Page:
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How Thales is delivering on the rapidly expanding Head-Up Displays market

Nov 08. 2018  Head-Up Displays (HUDs), which currently remain optional equipment for most world airlines, are set to experience substantial growth over the coming years. HUDs are now an integral part of the initial design of all new cockpits and the Civil Aviation Administration of China (CAAC) has made it mandatory for all Chinese airlines. Michel Soler, HUD senior marketing manager for Thales, provides the full story.

Why do the Chinese authorities want to make this equipment compulsory?

China has to deal with several challenges such as increasing air traffic, the often unfavorable weather conditions and high rates of pollution. To remedy this, the authorities are rolling out a number of measures, including the compulsory use of HUDs.

All Chinese airlines will therefore need this equipment on board their aircraft. This affects not only Chinese airlines but also airlines from the Asia Pacific region who now enjoy privileged landing access in China. Once the HUDs become compulsory, these international airlines will need HUDs equipped on their aircraft or risk losing their privileged status, so the stakes are high!

What is the timeframe?

Deployment is made up of three stages. The first stage began in 2011/2012 and, as a resuly, each airline had to deploy the HUD on 10% of their fleet in operation in China regardless of aircraft type. We are now mid second stage, which runs from 2016 to 2020, by which time 50% of the airlines’ fleets operating in China will need to be equipped. This will entail a very strong increase in demand. Finally, by 2025, all civil aircraft operating in China will have to be equipped.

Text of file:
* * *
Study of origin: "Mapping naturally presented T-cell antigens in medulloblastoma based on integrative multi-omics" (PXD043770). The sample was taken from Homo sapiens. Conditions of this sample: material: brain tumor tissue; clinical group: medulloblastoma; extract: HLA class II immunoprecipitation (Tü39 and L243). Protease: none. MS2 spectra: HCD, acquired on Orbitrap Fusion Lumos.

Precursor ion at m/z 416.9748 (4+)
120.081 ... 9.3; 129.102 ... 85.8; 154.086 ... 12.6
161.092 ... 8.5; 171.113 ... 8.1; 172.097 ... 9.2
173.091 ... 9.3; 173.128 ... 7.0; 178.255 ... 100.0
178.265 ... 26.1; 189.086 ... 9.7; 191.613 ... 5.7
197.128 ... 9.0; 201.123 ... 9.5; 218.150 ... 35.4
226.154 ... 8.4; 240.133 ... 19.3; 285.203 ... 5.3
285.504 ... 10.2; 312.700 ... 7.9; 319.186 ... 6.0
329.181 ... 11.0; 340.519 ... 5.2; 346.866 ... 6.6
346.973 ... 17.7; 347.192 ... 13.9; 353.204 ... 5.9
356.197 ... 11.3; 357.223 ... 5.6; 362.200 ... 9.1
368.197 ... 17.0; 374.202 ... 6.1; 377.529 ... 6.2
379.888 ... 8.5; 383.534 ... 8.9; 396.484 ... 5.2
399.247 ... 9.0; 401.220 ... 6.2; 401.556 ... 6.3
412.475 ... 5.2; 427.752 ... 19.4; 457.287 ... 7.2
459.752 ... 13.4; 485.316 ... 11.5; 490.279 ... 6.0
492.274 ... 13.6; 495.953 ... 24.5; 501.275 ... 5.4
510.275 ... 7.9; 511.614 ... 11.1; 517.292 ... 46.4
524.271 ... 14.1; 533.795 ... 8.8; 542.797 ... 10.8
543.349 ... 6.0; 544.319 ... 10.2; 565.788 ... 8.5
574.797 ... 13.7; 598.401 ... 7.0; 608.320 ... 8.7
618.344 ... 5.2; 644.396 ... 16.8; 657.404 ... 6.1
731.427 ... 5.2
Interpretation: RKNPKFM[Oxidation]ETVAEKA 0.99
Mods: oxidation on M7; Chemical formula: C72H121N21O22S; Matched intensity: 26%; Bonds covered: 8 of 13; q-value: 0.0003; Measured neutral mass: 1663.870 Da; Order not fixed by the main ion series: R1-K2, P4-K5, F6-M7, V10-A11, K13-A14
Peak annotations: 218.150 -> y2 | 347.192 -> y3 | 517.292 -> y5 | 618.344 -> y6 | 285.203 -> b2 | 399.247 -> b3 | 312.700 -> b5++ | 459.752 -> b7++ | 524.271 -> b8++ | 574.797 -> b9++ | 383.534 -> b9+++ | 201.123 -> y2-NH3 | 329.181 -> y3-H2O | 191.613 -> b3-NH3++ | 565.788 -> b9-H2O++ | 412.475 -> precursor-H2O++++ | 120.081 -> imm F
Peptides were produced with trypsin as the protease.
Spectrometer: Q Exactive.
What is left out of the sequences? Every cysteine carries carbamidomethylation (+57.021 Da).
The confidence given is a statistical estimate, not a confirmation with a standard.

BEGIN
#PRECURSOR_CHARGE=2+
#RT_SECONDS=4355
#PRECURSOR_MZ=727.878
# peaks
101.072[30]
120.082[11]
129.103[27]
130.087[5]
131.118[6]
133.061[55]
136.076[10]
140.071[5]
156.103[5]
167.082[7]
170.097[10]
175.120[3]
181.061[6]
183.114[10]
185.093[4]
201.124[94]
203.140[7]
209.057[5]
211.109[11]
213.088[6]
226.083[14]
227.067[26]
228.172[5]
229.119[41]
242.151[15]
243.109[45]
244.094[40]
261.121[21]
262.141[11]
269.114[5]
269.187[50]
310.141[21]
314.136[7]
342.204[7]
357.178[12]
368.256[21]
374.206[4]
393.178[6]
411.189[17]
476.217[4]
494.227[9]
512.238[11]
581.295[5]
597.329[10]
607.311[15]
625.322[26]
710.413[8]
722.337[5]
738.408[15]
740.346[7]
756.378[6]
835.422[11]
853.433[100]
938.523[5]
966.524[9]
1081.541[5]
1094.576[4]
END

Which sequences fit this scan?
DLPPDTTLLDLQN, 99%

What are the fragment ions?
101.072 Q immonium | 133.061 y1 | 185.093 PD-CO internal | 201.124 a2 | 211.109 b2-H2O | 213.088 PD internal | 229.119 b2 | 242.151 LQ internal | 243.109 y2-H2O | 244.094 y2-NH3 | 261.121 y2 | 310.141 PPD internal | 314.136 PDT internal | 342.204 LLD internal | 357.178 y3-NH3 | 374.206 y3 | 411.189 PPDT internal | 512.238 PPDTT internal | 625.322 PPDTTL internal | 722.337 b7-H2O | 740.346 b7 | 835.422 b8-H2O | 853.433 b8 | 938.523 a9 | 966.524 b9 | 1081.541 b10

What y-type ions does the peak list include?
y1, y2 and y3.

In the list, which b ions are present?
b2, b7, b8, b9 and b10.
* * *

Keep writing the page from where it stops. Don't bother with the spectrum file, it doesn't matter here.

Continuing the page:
The execution order of the CAAC covers two axes. The first axis concerns HUD implementation on aircraft whilst the other concerns airports. The latter refers to the implementation of procedures enabling planes equipped with HUDs to benefit from specific minimum landing requirements, which is likely to result in increased traffic volumes as take offs and landings become more efficient.

What are Thales’s credentials in this domain?

Thales provides Head-Up Displays across the entire fleet of Airbus aircraft. The equipment is optional in the aircraft manufacturer’s catalogue but it is possible to install it on all Airbus aircraft (from A318 to A380 and also A400M) including the new generations of A320 NEO and A350 XWB. The latter is even equipped with two HUDs, one on either side in order to preserve an initial symmetry of the cockpit design and procedures for the pilot and co-pilot. This configuration is now proposed on all Airbus aircraft.

What impact does the CAAC regulation have on Thales?

The Chinese regulation is driving a real increase in production rates for HUDs in the coming years. Thales has already set up the necessary industrial means to cover future needs. The first HUDs have already been integrated in the Final Assembly Line in Tianjin and deliveries for some aircraft began earlier this year.